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Creating a Rope?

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Extruding a circle alongh a NURBS path will give you the basic form.

If you want to actually model the "lumpy" character of the rope, that's a different matter and will make a very heavy file I think.

You might do better to apply a texture to "fake" the ropey appearance (if you have RW)

Do you want it actually modeled in 3D?

N.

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If you want the full 3D, start by making a path. Use that path to create a helix spiral. Duplicate that spiral twice and offset the start angles of the duplicates by 120? and 240?. Extrude a circle along the helix spirals, and wait... this is fairly heavy stuff. The wireframe will look wierd, but the render will look nice. Once all the details are right, you may want to transform the shapes into generic solids and symbols to improve redraw times.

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Or just create a single NURB tetrahedra-fractal symbol with the outer surface & inner solid texture mapped . Then duplicate and rotate and stack to your hearts content. It's the most efficient way to create geodesics. Also you can create a logarithmic sphiral using this simple process.

eja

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I had a go with the helix method last night.

It did make a very pretty rope -especialy when rendered with carpet texture :-D but the 3m rope alone weighed 3/4Mb {:-(

quote:

Originally posted by islandmon:

Or just create a single NURB tetrahedra-fractal symbol with the outer surface & inner solid texture mapped . Then duplicate and rotate and stack to your hearts content. It's the most efficient way to create geodesics. Also you can create a logarithmic sphiral using this simple process.

eja

ej;

I couldn't find the "Tetrahedral fractal" tool ;-)

Is there a way to make the Fractal you describe that doesn't involve scripting?

Also, how would you string them along a curved path?

cheers,

N.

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All geodesic trajectories are composed of tetra-fractals. For example the most efficient way to create a spheric is with with 60+ & 60- tetra-fractals. A single fractal can 'contain' all the characteristics and also be scalable. A rope can be decomposed into an combination of 1+ & 1- fractals . A single strand is a series of self-similar fractals. NURBS is ideal for working with symbolic fractal structures. Allowing for both surface and solid forms.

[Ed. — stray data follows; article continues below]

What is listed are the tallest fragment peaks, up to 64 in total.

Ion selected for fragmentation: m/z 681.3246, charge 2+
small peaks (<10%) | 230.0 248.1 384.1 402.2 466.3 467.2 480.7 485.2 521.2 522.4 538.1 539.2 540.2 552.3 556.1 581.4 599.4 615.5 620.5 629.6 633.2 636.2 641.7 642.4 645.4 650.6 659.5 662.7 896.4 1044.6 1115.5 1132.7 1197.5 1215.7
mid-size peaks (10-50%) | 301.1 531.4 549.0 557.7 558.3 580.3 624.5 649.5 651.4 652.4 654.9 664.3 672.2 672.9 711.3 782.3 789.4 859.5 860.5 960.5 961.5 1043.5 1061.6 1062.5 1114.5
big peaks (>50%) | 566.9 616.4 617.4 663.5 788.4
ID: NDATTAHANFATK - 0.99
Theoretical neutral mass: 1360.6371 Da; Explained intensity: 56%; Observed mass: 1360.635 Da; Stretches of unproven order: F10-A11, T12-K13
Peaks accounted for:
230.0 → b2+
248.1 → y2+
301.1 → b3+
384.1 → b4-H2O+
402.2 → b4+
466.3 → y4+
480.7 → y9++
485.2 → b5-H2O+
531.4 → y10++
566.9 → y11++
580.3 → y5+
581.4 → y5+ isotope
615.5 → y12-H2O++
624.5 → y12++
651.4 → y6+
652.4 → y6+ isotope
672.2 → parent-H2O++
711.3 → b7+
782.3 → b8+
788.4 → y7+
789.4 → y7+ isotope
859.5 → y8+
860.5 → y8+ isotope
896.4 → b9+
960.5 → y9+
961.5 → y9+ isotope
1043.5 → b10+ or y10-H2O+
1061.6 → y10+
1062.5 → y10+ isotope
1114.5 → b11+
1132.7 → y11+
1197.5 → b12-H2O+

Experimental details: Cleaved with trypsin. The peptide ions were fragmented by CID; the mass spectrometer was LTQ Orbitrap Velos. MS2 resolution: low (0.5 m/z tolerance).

The benefit of this approach is that it doesn't require complex scripting... just a command of the available VW 3d toolkit.

Here's a stereo 'cross-eye' example of a simple geodesic, view by creating a 3rd middle image:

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Stereo view of LCD Fractal geodesic

I'll post a spheric tutorial later ( a possibly do a fractal rope example ).

eja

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This is a fascinating form, Islandmon, and I look forward to a tutorial. Does it have any practical application, and where would I see an example of that?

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I don't mind putting my hand up for being dumb.

Mr nelson has made some interesting things, with many structural applications it would appear, but I can't see how they would make producing a "rope" easier, or simpler than, say the method Kaare suggested.

In fact I'm struggling to think of a simple way to make one of those "Tetrahedral Fractals", let alone string them together on a curved path and skin them to make a rope.

Now the most advanced maths I did was double differentiation of Quadratic equations. That was more than 20 years ago and I cheerfully forgot not long after. ..-something to do with calculating stresses on twisting members I think.... ? ;-) ...so perhaps I'm missing something here.

I'm definitely looking forward those tutorials.!

cheers,

N.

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Thanks Islandmon. I am afraid that this may be too complex for my brain to pick up.

It seems to me, though, that the pages, you linked to describes braided or wowen structures. Most rope is made by the far simpler process of twisting 3 or more strands, so they 'curl' together. ( I dont know the proper english terms for this process)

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Here are a couple very basic low overhead pieces of Rope.

Based on a single 15deg NURB fractal textured with Berber Carpet & rotated 15deg & stacked to form a piece of rope.

Any multiple of 90deg is allowed, ie. a 10deg.

______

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The basic Fractal>

http://www.fractalnet.org/ART/FRT_Rope/FRT_ROPE-15-1.jpg

Woven Fractals>

http://www.fractalnet.org/ART/FRT_Rope/FRT_ROPE-2WAY.jpg

http://www.fractalnet.org/ART/FRT_Rope/FRT_ROPE-3WAY.jpg

This simple Fractal approach is ideal for Geodesic & Tensegrity structures.

eja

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@islandmon This may be too late to join the conversation, but I'd be fascinated to see the fractal processes you're describing for texturing. Are the images you're referencing here still available anywhere?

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